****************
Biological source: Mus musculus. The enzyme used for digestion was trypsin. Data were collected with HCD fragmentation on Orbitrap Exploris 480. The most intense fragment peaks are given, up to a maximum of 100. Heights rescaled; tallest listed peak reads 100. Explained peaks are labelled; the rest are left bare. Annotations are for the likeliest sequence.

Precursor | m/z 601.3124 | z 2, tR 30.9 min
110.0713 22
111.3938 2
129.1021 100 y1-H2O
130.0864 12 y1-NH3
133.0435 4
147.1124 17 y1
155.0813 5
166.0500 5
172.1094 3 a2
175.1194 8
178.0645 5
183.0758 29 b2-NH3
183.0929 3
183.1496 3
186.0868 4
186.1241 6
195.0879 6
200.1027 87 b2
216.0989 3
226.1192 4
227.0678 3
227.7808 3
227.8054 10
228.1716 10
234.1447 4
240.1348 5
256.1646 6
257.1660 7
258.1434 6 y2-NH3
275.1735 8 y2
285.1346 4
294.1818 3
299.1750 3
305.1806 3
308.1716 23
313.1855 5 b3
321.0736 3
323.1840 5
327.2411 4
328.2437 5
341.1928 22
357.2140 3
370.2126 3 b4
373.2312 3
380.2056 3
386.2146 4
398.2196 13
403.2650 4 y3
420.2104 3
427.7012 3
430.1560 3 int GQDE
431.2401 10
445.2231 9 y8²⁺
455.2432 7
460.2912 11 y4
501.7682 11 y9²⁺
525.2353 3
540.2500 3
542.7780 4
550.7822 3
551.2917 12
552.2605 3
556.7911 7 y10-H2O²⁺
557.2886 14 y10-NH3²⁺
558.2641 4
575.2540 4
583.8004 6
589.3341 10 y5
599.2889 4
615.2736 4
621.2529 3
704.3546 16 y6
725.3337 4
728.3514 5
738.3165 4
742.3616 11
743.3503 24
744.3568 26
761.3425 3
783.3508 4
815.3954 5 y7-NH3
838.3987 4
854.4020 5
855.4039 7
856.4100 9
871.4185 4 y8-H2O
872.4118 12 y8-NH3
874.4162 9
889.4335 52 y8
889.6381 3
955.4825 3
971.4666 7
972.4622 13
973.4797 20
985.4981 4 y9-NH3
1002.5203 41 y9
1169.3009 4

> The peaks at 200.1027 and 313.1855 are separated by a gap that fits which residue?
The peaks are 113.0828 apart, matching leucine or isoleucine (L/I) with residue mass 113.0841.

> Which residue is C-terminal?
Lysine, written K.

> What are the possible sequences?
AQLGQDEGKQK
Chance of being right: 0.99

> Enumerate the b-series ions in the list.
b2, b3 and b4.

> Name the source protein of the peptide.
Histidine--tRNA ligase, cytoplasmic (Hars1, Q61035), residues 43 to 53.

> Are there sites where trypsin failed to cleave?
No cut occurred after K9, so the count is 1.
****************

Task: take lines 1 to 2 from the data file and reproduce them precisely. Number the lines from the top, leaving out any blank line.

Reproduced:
Biological source: Mus musculus. The enzyme used for digestion was trypsin. Data were collected with HCD fragmentation on Orbitrap Exploris 480. The most intense fragment peaks are given, up to a maximum of 100. Heights rescaled; tallest listed peak reads 100. Explained peaks are labelled; the rest are left bare. Annotations are for the likeliest sequence.

Precursor | m/z 601.3124 | z 2, tR 30.9 min